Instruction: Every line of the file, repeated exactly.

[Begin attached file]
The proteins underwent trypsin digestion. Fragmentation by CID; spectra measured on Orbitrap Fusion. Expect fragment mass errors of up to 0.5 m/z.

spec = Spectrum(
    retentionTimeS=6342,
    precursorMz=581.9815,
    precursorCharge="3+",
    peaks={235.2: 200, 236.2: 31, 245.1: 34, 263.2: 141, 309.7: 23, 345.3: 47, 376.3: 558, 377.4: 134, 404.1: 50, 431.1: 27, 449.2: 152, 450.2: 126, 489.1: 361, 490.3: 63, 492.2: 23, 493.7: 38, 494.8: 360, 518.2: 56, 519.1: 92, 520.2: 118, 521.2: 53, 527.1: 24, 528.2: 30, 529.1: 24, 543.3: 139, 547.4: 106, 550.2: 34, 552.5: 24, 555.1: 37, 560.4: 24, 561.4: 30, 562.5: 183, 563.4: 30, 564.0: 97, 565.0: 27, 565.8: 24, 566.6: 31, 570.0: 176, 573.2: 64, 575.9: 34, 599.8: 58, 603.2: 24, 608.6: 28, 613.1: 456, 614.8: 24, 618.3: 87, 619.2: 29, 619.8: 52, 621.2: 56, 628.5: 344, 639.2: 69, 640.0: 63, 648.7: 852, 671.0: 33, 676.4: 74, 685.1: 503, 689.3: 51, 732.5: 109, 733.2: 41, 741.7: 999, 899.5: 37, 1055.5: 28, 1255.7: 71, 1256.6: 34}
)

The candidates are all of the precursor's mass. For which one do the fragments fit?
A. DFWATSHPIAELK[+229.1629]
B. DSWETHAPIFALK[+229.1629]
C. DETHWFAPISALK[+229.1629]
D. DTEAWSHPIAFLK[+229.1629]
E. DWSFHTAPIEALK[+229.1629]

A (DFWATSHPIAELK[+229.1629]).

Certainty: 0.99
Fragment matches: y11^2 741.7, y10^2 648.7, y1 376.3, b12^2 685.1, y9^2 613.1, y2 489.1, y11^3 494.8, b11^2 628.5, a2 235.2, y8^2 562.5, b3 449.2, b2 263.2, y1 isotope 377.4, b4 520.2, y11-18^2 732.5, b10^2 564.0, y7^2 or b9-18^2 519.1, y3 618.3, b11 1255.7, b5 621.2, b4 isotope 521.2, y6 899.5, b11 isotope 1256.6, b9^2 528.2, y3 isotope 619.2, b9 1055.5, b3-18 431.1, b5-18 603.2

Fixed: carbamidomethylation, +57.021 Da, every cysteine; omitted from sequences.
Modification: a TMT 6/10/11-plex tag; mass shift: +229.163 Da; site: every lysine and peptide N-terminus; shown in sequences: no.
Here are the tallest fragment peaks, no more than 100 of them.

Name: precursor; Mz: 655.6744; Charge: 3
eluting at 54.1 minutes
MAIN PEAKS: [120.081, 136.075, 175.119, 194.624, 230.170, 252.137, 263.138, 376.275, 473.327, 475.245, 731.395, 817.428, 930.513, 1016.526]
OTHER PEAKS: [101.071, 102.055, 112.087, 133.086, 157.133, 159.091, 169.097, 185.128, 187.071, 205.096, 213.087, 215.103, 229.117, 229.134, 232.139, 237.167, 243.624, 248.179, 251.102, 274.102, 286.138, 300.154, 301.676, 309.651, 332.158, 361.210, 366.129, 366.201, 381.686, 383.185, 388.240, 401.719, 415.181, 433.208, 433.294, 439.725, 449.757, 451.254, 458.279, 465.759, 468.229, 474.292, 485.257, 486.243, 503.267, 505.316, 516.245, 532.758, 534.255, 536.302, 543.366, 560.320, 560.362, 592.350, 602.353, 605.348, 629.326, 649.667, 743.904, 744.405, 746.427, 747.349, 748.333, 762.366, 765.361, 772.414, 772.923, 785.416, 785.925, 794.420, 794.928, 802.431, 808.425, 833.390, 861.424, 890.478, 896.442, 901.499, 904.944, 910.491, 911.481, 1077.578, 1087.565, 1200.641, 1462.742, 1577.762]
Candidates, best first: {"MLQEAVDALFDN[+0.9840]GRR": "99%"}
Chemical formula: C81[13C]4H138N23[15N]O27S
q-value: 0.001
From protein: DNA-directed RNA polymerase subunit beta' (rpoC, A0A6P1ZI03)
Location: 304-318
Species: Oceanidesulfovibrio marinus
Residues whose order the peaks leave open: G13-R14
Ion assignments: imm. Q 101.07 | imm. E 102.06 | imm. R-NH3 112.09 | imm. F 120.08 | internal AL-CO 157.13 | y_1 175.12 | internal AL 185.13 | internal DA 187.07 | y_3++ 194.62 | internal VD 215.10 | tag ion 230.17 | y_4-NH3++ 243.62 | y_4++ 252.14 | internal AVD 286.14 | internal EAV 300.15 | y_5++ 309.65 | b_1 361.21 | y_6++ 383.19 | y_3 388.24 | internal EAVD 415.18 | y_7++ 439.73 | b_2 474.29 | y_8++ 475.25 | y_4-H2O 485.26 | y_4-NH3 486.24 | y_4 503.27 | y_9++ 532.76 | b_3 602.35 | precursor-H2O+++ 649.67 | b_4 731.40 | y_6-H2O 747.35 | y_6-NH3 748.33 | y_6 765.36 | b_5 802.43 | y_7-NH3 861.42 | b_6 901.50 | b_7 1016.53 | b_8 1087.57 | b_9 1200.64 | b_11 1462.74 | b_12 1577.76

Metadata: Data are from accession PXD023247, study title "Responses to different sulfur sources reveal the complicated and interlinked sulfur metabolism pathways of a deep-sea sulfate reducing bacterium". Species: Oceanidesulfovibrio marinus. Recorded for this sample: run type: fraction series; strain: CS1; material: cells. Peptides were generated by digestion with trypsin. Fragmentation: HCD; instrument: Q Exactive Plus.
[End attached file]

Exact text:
The proteins underwent trypsin digestion. Fragmentation by CID; spectra measured on Orbitrap Fusion. Expect fragment mass errors of up to 0.5 m/z.

spec = Spectrum(
    retentionTimeS=6342,
    precursorMz=581.9815,
    precursorCharge="3+",
    peaks={235.2: 200, 236.2: 31, 245.1: 34, 263.2: 141, 309.7: 23, 345.3: 47, 376.3: 558, 377.4: 134, 404.1: 50, 431.1: 27, 449.2: 152, 450.2: 126, 489.1: 361, 490.3: 63, 492.2: 23, 493.7: 38, 494.8: 360, 518.2: 56, 519.1: 92, 520.2: 118, 521.2: 53, 527.1: 24, 528.2: 30, 529.1: 24, 543.3: 139, 547.4: 106, 550.2: 34, 552.5: 24, 555.1: 37, 560.4: 24, 561.4: 30, 562.5: 183, 563.4: 30, 564.0: 97, 565.0: 27, 565.8: 24, 566.6: 31, 570.0: 176, 573.2: 64, 575.9: 34, 599.8: 58, 603.2: 24, 608.6: 28, 613.1: 456, 614.8: 24, 618.3: 87, 619.2: 29, 619.8: 52, 621.2: 56, 628.5: 344, 639.2: 69, 640.0: 63, 648.7: 852, 671.0: 33, 676.4: 74, 685.1: 503, 689.3: 51, 732.5: 109, 733.2: 41, 741.7: 999, 899.5: 37, 1055.5: 28, 1255.7: 71, 1256.6: 34}
)

The candidates are all of the precursor's mass. For which one do the fragments fit?
A. DFWATSHPIAELK[+229.1629]
B. DSWETHAPIFALK[+229.1629]
C. DETHWFAPISALK[+229.1629]
D. DTEAWSHPIAFLK[+229.1629]
E. DWSFHTAPIEALK[+229.1629]

A (DFWATSHPIAELK[+229.1629]).

Certainty: 0.99
Fragment matches: y11^2 741.7, y10^2 648.7, y1 376.3, b12^2 685.1, y9^2 613.1, y2 489.1, y11^3 494.8, b11^2 628.5, a2 235.2, y8^2 562.5, b3 449.2, b2 263.2, y1 isotope 377.4, b4 520.2, y11-18^2 732.5, b10^2 564.0, y7^2 or b9-18^2 519.1, y3 618.3, b11 1255.7, b5 621.2, b4 isotope 521.2, y6 899.5, b11 isotope 1256.6, b9^2 528.2, y3 isotope 619.2, b9 1055.5, b3-18 431.1, b5-18 603.2

Fixed: carbamidomethylation, +57.021 Da, every cysteine; omitted from sequences.
Modification: a TMT 6/10/11-plex tag; mass shift: +229.163 Da; site: every lysine and peptide N-terminus; shown in sequences: no.
Here are the tallest fragment peaks, no more than 100 of them.

Name: precursor; Mz: 655.6744; Charge: 3
eluting at 54.1 minutes
MAIN PEAKS: [120.081, 136.075, 175.119, 194.624, 230.170, 252.137, 263.138, 376.275, 473.327, 475.245, 731.395, 817.428, 930.513, 1016.526]
OTHER PEAKS: [101.071, 102.055, 112.087, 133.086, 157.133, 159.091, 169.097, 185.128, 187.071, 205.096, 213.087, 215.103, 229.117, 229.134, 232.139, 237.167, 243.624, 248.179, 251.102, 274.102, 286.138, 300.154, 301.676, 309.651, 332.158, 361.210, 366.129, 366.201, 381.686, 383.185, 388.240, 401.719, 415.181, 433.208, 433.294, 439.725, 449.757, 451.254, 458.279, 465.759, 468.229, 474.292, 485.257, 486.243, 503.267, 505.316, 516.245, 532.758, 534.255, 536.302, 543.366, 560.320, 560.362, 592.350, 602.353, 605.348, 629.326, 649.667, 743.904, 744.405, 746.427, 747.349, 748.333, 762.366, 765.361, 772.414, 772.923, 785.416, 785.925, 794.420, 794.928, 802.431, 808.425, 833.390, 861.424, 890.478, 896.442, 901.499, 904.944, 910.491, 911.481, 1077.578, 1087.565, 1200.641, 1462.742, 1577.762]
Candidates, best first: {"MLQEAVDALFDN[+0.9840]GRR": "99%"}
Chemical formula: C81[13C]4H138N23[15N]O27S
q-value: 0.001
From protein: DNA-directed RNA polymerase subunit beta' (rpoC, A0A6P1ZI03)
Location: 304-318
Species: Oceanidesulfovibrio marinus
Residues whose order the peaks leave open: G13-R14
Ion assignments: imm. Q 101.07 | imm. E 102.06 | imm. R-NH3 112.09 | imm. F 120.08 | internal AL-CO 157.13 | y_1 175.12 | internal AL 185.13 | internal DA 187.07 | y_3++ 194.62 | internal VD 215.10 | tag ion 230.17 | y_4-NH3++ 243.62 | y_4++ 252.14 | internal AVD 286.14 | internal EAV 300.15 | y_5++ 309.65 | b_1 361.21 | y_6++ 383.19 | y_3 388.24 | internal EAVD 415.18 | y_7++ 439.73 | b_2 474.29 | y_8++ 475.25 | y_4-H2O 485.26 | y_4-NH3 486.24 | y_4 503.27 | y_9++ 532.76 | b_3 602.35 | precursor-H2O+++ 649.67 | b_4 731.40 | y_6-H2O 747.35 | y_6-NH3 748.33 | y_6 765.36 | b_5 802.43 | y_7-NH3 861.42 | b_6 901.50 | b_7 1016.53 | b_8 1087.57 | b_9 1200.64 | b_11 1462.74 | b_12 1577.76

Metadata: Data are from accession PXD023247, study title "Responses to different sulfur sources reveal the complicated and interlinked sulfur metabolism pathways of a deep-sea sulfate reducing bacterium". Species: Oceanidesulfovibrio marinus. Recorded for this sample: run type: fraction series; strain: CS1; material: cells. Peptides were generated by digestion with trypsin. Fragmentation: HCD; instrument: Q Exactive Plus.